As this is written, only 48 percent of the residents of Alabama have gotten two doses of a COVID vaccine, with the predictable result of abnormally high per-capita death rates. Indeed, using the New York Times’ database derived from the CDC and other sources, some states like Idaho may not even know how many citizens have received vaccines. And the inequities of care within a single state can be vast. In Texas, 82 percent of the residents of Webb County are vaccinated, but only 21 percent in Gaines County.

Core public health best practices for the control of the spread of disease have been known for decades, granting some variations for local factors like weather, the mobility of the population, and the variability of medical care. Even so, it is settled science that immunization and wearing facemasks can reduce the spread of infectious disease in Burlington Vermont as well as Miami. But against the uniformity of guidelines lies the darker immutability of human conduct. Again, our dilemma is that prior beliefs and fantasies are difficult to dislodge even with sound evidence. Overlay this resistance to new fantasies that political treatments are surreptitious tools of thought control, and suddenly medical staffs have been forced to deal with wild speculation as well as disease. Indeed, a small percentage—but maybe thousands–are going from hospital ICUs to their graves with the belief that COVID was a governmental plot.

The Great Appreciators

Informed criticism is clearly diminished as a cultural mainstay, in part because we have made it so much easier to produce and distribute simulations of cultural products.

This is an era in American life where the young seem as interested in becoming content creators than content appreciators. To be sure, this is a broad  and inexact distinction. But it is clear that a large segment of younger Americans today are ready to self-identify as musicians, songwriters, filmmakers, writers or audio producers, without much experience or training. The results are usually predictably modest: unplanned videos, under-edited and “published” books, magazine-inspired blogs, or derivative music produced in front of a computer.  Without doubt, serendipity has always had a place in producing wonderful new talent. But it is also true that more of us want to count ourselves as being a part of the broad media mix made possible with nearly universal internet access. It’s now hardly surprising to meet a middle schooler who edits their own videos or, after a fashion, curates their own web presence.  As You Tube demonstrates, self-produced media content is unmistakably popular.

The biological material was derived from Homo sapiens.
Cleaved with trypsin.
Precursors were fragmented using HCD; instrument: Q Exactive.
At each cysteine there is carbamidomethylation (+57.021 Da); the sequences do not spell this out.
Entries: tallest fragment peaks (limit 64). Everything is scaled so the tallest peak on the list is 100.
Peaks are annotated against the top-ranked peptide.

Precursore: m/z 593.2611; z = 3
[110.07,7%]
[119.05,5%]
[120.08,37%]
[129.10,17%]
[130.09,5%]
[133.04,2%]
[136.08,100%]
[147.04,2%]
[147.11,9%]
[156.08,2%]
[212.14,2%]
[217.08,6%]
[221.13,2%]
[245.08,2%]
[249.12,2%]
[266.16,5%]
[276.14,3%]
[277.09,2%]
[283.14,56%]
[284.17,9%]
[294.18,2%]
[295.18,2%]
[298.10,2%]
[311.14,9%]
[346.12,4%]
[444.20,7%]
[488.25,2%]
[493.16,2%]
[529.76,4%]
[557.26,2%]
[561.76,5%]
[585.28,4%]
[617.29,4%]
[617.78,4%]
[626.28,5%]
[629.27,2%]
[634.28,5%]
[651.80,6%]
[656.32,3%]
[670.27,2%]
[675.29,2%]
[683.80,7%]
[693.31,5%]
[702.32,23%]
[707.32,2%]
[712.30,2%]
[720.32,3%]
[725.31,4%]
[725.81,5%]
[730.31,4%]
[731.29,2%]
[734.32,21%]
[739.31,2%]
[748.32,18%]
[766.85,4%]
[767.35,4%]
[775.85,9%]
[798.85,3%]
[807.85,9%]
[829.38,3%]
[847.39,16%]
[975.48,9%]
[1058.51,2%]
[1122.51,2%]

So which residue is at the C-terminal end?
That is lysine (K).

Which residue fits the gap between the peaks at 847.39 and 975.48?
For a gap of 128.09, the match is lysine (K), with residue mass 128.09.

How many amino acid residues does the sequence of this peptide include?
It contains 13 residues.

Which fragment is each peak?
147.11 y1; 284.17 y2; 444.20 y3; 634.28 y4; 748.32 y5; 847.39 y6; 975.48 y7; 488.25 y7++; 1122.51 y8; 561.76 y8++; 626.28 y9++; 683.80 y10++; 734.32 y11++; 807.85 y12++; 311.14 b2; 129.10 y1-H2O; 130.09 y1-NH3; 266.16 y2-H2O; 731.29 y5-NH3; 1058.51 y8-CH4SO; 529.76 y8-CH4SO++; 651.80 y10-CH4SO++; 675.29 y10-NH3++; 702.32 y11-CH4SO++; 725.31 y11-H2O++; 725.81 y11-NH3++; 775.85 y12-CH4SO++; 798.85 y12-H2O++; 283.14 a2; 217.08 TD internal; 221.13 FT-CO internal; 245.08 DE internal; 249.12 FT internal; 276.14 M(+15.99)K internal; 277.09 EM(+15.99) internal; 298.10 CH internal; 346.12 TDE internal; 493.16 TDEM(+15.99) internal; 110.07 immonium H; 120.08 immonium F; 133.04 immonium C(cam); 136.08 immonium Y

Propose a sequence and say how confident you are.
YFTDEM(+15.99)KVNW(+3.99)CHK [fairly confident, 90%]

If this first quarter of the new century is the age of the content producer, it seems that—broadly speaking—the last half of the previous century was an era for witnessing and reflecting on breathtaking talent. The decline of this impulse is a loss. An appreciator is more than a consumer. These are folks with an understanding of the history and conventions of a form, with an equal interest in exploring how new works can build on and stretch the most stale of cultural ideas. The best work of appreciators can be cautionary, encouraging, or fire us with the enthusiasm that comes with new insights. Productive analysis can help us fathom what we do not yet understand.

               Pauline Kael

In the previous century, critics and essayists of all kinds of art were ubiquitous. Periodicals and big city newspapers routinely published considered assessments of trend-setters in popular culture, fiction, television, theater and film. Some combined their pieces in book-length studies of the period that are still worth reading. Michael Arlen and Neil Postman wrote insightful analyses of news and entertainment television. Pauline Kael and Roger Ebert were among many popular reviewers producing novel assessments of films and the film industry. They were matched by music critics like Michael Kennedy, Dave Marsh, Gene Lees and Donal Hanahan, who provided appraisals of performers and performances. Their counterparts in the visual arts included writers like Robert Hughes, Walter Benjamin, and Jerry Saltz: all exploring the vagaries of talent and caché in that enigmatic world.